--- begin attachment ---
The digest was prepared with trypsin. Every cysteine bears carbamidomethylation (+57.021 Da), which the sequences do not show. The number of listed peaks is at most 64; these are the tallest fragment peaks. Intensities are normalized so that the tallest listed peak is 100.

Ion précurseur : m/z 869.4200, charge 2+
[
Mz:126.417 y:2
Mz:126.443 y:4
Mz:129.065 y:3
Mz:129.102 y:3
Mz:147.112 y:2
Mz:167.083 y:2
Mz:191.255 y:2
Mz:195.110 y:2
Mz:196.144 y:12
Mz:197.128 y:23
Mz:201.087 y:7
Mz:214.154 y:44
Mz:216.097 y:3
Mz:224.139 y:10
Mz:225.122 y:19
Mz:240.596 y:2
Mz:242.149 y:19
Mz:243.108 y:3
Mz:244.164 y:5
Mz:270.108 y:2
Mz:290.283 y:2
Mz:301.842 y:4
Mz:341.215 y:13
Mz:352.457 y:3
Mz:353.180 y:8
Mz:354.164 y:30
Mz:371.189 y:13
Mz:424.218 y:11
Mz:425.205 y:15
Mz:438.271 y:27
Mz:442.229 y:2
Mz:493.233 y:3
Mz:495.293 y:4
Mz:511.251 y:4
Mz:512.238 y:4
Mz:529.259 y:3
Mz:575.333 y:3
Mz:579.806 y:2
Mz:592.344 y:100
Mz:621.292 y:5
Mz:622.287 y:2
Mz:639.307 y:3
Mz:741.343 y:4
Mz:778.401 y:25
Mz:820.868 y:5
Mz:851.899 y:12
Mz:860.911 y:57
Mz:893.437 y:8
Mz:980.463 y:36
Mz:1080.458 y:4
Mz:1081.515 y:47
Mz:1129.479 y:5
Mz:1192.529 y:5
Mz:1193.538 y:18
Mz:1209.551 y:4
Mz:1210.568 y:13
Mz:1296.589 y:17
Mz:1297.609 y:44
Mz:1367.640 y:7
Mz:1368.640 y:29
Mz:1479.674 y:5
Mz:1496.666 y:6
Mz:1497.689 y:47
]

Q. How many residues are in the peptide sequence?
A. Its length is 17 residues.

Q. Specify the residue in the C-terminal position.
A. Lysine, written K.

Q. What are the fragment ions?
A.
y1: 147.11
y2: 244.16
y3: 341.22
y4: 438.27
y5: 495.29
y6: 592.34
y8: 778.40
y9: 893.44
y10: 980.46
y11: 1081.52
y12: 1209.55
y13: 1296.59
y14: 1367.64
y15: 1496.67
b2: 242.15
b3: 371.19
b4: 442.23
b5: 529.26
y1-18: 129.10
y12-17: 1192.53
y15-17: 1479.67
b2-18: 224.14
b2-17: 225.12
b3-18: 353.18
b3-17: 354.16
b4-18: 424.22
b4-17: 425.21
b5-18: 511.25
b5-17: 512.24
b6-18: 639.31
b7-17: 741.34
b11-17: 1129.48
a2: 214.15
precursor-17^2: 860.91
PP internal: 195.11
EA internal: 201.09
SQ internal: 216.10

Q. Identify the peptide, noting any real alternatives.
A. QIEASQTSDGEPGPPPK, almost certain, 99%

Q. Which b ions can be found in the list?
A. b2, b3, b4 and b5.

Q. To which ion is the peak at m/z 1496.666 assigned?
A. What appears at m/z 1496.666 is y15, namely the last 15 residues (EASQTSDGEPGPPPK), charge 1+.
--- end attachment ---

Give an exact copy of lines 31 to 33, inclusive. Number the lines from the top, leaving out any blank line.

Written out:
Mz:424.218 y:11
Mz:425.205 y:15
Mz:438.271 y:27